# Javascript Notes – Conditional Statements & Loops

## Comparison Operators

Assuming x=5

 Operator Name Example Result > Greater Than x > 10 false >= Greater than or equal to x >= 5 true < Less than x < -50 false <= Less than or equal to x <= 100 true == Equal to x == “5” true != Not equal to x != b true === Equal value and type x === “5” false !== Not equal value or type x !== “5” true

The reason that == is true and === is false is because of “type coercion”. Because 5 is a number and “5” is a string, they have an equal value but not an equal type. With == Javascript uses type coercion to realize that even though they have a different type they have an identical value and therefore are the same at this level of specificity.

This gets a bit tricky when comparing null and undefined. For example if we have:

`var x = null`

`x == undefined  //true`

`x === undefined  //false`

`true == "1"           // true`

`0 == false            //true`

`null == undefined     //true`

`NaN == NaN            //false`

**NaN is Not A Number

## Logical Operators (AND, OR, NOT)

Assuming x = 5 and y = 9

 Operator Name Example Result && AND x < 10 && x !== 5 false || OR y > 9 || x === 5 true ! NOT !(x === y) true

## Truthy and Falsy Statements

The easiest way to evaluate whether something is truthy or falsy is to evaluate it by turning it into the simplest possible Boolean Logic statement. An easy way to do that is to just negate it with !

In this example a simple string of text would be true. In the first evaluation we are saying that it’s not true that “test string” is true, which is false. By using the double !! we can simply flip it into a more readable format to see if the statement is falsy or truthy.

There is not a solid logic behind whether these things are falsy or truthy, this is just a quirk of the language and it is different in different languages.

Here is a full set of examples that Javascript finds either Truthy or Falsy

Some interesting things to note:

• A text string that has characters is truthy
• An empty text string is falsy
• null and undefined both falsy
• 0 is falsy but every other integer is truthy, positive or negative!
• NaN is falsy! (notice in my screenshot I forgot the double !! for NaN)

## If, Else If, Else

When we combine the logical operators with If statements we are able to make conditional statements that give us different outputs depending on our inputs. For example if we want to make a conditional statement for whether we should let someone into a concert venue that serves alcohol depending on their age we could make the following:

See the Pen Bouncer.js by Nicholas Coughlin (@nicholascoughlin) on CodePen.

And then when the variable age is changed the output in the console will change to reflect the new status.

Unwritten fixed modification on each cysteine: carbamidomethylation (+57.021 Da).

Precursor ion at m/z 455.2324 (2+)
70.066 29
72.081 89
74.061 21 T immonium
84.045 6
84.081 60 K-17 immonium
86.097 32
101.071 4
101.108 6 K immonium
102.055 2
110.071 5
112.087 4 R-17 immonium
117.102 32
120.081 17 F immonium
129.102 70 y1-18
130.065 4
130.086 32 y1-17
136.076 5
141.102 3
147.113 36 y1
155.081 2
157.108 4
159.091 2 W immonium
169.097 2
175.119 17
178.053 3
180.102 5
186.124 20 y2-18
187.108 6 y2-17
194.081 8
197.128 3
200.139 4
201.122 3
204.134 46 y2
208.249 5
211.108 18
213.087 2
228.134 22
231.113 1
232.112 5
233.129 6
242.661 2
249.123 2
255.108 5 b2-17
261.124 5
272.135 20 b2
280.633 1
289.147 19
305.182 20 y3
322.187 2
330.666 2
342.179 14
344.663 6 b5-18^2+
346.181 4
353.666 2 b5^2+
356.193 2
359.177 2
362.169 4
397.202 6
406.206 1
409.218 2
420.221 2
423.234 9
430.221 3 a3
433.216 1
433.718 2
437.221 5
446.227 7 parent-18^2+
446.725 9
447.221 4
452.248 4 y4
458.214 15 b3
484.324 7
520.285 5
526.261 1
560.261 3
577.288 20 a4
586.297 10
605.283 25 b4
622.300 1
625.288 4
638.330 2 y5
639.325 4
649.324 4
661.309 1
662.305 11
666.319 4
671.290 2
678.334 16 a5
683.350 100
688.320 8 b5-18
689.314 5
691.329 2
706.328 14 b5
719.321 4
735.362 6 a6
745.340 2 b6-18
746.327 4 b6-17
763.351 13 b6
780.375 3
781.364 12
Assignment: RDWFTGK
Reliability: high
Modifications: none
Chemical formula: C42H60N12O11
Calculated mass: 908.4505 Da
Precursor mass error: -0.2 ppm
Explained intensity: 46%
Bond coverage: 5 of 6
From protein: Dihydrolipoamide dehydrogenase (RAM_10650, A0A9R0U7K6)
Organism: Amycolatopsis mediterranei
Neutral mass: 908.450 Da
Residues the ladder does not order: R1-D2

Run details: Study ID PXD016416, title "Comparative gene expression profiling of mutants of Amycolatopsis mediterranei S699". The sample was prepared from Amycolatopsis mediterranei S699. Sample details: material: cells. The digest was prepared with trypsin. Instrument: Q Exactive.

**Codepen embeds cannot currently display the console, but you can paste the code into the chrome console to run it.

On thing to note on this conditional statement is that the first part of the else if statement is redundant:

`<span class="cm-variable">age</span> <span class="cm-operator">&gt;=</span> <span class="cm-number">18</span>`

because if the age was less than 18 the code would have executed on the first if statement anyways.

Additionally, if we wanted to figure out if the persons age was odd or even, we can use the Modulo (%) mathematical operator. We simply divide any number by two with modulo and the answer will either be equal to zero or it will not. If the answer is equal to zero the number is even. If it is not then the number is odd. All even numbers are perfectly divisible by two without any remainder. We can use this as a simple check if a number is even or odd.

See the Pen BouncerV3.js by Nicholas Coughlin (@nicholascoughlin) on CodePen.

As you can see we used a similar concept to check whether the age is a square root, with one of Javascripts built in math functions.

As a final example here is a simple guessing game:

See the Pen number guessing game.js by Nicholas Coughlin (@nicholascoughlin) on CodePen.

As a quick note, inputs that are entered with the prompt command are counted as strings, even if you are inputing numbers. So when we are checking if the guess is equal to secretNumber we would want to use == instead of ===.

## typeof variable

If you want to check the datatype of a variable you can just check it with a built in function typeof, and then the name of the variable

`var dogName = "Stewie"`

`typeof dogName   //string`

## Switching datatype – Number(variable)

If you want to convert an integer that is in string format to a number you can simply wrap it in a built in datatype switcher

`var myAge = "31"`

`typeof myAge    //string`

`typeof Number(myAge)   //number`

and in the console we try it out…

perfect!